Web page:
The effect of declaring some activity as being protected by a constitutional right is to remove it from democratic politics. If the activity is expressing dissatisfaction with the government, then the people, acting through their government, cannot suppress such expression. If the activity is owning a gun, then the people cannot suppress gun ownership. When the people, acting through their government, try to regulate the activity in question, the court says “no way!”
It is easy to understand why certain political freedoms should be put beyond the arena of politics and be protected by courts. Without such rules, the party in power can entrench itself and undermine political competition. It is hard to understand the analogous arguments for constitutionalizing gun rights.
Some argue that if people do not own guns, then democracy is put in danger, since people can no longer take up arms if the government tries to establish a tyranny or refuses to protect them. Maybe this was a legitimate concern at the end of the eighteenth century (or even the nineteenth century, as Akhil Amar suggests ), but as a theory for restricting democratic politics today it is farfetched. Gun owners are politically powerful; gun control laws are few and limited; gun rights are endorsed by both parties; with hundreds of millions of handguns in circulation, no serious gun control law has a chance of success; and, even if everyone were disarmed, the government would not impose a dictatorship. It already has more than ample firepower if that is what it really wanted to do.
Others argue that governments fail to protect people from crime, so they shouldn’t be permitted to deprive people of the means to protect themselves, as this would violate a right to self-defense supposedly found in natural law. But your natural right to protect yourself with a gun comes into conflict with my natural right to protect myself by disarming criminals; this conflict can only sensibly be resolved through political compromise. The government’s crime policies are political choices; if arguments against gun control are plausible, they have a fair chance in the political arena–and indeed have won the day virtually everywhere.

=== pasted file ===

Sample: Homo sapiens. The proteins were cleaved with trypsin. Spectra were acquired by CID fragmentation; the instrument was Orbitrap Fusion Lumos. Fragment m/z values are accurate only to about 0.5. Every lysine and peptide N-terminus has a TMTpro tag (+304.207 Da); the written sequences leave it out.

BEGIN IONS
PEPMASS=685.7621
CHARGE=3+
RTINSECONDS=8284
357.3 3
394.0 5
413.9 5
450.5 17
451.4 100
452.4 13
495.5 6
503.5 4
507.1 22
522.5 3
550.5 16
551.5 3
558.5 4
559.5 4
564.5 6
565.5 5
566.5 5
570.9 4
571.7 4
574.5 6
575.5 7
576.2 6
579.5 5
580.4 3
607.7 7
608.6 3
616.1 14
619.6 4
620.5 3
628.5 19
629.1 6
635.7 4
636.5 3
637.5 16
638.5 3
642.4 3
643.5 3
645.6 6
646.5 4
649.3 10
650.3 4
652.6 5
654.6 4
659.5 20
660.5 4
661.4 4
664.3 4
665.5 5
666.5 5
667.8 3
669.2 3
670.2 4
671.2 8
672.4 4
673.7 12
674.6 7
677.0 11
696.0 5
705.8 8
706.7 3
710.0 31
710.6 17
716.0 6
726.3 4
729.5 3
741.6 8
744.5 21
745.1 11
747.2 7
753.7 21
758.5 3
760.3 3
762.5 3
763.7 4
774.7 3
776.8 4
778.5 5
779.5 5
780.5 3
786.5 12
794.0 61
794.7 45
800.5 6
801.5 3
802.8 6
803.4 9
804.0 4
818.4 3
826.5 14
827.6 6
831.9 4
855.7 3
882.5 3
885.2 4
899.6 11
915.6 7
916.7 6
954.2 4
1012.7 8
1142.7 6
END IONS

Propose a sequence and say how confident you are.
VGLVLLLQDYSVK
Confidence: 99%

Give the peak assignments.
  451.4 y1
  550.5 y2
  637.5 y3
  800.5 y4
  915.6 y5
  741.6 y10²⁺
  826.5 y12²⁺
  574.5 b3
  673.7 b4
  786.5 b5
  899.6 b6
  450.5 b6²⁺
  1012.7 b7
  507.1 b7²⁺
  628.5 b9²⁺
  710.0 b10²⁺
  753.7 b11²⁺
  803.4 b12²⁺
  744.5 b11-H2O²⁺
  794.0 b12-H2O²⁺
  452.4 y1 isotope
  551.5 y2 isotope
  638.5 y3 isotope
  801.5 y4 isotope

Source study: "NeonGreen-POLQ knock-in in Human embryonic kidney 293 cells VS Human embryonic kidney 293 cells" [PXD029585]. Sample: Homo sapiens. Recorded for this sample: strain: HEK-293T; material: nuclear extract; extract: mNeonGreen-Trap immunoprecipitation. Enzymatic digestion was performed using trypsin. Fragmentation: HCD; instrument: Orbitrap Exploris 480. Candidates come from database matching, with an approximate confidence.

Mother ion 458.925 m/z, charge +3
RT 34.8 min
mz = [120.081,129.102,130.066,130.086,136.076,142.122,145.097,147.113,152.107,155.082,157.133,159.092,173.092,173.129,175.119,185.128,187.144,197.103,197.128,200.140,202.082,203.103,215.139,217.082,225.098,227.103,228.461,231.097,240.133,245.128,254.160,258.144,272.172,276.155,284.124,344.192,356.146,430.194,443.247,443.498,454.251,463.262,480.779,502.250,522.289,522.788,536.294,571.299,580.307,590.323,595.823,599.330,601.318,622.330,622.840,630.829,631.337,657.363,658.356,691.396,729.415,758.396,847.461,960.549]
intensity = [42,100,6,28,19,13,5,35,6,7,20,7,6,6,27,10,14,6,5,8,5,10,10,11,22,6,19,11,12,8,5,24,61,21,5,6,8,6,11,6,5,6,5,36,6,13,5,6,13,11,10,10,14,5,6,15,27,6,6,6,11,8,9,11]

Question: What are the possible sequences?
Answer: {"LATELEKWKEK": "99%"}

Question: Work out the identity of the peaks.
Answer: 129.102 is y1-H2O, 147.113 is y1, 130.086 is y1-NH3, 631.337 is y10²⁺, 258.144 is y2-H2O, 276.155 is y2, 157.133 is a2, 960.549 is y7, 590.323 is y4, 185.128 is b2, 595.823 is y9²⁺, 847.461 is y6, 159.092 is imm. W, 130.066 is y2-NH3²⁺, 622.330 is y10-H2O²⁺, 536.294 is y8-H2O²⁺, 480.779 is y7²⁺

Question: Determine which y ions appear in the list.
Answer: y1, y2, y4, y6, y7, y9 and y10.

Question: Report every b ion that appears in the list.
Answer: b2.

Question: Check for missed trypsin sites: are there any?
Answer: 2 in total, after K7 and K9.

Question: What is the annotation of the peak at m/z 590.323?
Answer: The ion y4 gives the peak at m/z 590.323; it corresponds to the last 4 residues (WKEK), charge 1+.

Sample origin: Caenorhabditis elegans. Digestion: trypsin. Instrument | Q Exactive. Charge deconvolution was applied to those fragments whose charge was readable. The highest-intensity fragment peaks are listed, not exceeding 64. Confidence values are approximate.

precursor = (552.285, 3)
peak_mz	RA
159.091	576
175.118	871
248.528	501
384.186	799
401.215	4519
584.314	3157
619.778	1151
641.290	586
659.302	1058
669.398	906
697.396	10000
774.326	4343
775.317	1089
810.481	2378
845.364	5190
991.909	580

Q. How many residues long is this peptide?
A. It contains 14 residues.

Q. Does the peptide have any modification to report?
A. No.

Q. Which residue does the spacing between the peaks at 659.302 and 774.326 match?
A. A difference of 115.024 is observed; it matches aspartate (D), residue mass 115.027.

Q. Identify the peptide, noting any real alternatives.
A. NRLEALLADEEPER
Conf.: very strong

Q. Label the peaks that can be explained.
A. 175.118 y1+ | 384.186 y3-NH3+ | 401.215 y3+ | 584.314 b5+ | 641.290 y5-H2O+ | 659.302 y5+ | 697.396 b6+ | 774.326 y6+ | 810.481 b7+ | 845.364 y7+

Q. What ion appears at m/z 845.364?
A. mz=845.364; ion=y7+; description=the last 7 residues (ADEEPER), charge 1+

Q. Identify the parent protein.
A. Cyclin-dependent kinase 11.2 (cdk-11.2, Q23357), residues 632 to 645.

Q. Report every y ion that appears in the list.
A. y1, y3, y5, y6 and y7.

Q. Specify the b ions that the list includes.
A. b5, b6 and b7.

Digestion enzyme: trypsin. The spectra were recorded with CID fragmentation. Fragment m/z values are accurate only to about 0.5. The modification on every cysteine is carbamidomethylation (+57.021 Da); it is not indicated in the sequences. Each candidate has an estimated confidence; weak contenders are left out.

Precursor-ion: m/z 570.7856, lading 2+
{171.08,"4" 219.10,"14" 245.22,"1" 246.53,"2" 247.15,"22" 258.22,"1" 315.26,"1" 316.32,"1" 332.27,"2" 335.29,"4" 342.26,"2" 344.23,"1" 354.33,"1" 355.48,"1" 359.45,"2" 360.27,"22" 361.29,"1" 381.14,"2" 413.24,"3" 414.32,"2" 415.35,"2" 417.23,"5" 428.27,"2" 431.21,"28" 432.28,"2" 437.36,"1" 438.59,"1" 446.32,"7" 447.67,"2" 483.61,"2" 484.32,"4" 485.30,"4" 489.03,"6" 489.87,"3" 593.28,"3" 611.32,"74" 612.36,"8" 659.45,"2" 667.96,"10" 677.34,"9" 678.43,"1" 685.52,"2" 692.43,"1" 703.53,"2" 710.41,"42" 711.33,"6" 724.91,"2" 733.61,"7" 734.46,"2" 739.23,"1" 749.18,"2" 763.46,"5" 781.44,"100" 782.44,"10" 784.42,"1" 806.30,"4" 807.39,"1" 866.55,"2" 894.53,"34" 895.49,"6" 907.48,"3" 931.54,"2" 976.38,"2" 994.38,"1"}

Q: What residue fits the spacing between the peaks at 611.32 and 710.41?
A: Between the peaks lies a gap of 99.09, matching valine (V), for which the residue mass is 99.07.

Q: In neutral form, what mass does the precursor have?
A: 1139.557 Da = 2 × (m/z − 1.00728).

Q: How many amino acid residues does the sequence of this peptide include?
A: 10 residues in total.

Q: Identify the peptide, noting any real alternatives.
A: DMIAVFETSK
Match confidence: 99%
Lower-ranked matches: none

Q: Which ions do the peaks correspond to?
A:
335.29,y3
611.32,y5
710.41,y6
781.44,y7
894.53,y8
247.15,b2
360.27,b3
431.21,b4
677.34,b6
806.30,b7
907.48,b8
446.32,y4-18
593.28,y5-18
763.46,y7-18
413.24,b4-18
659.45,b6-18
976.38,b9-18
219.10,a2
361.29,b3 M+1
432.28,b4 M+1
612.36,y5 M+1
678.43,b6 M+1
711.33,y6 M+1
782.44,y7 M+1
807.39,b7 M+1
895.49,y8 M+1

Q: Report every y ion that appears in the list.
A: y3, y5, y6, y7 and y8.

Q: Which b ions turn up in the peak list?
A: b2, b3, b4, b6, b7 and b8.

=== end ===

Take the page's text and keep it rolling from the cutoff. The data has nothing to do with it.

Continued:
Finally, a number of people argue that gun rights are “customary” or “lived rights.” If so, so much worse is the case for constitutionalizing them. If gun ownership is such a profound part of our culture, any government that tried to restrict it without very good reasons would pay a high price at the polls.
There are plenty of reasonable policy arguments on both sides of the issue, but these arguments should be directed to legislatures, not courts. There is no plausible argument grounded in reasonable constitutional theory for taking gun ownership out of the arena of democratic politics.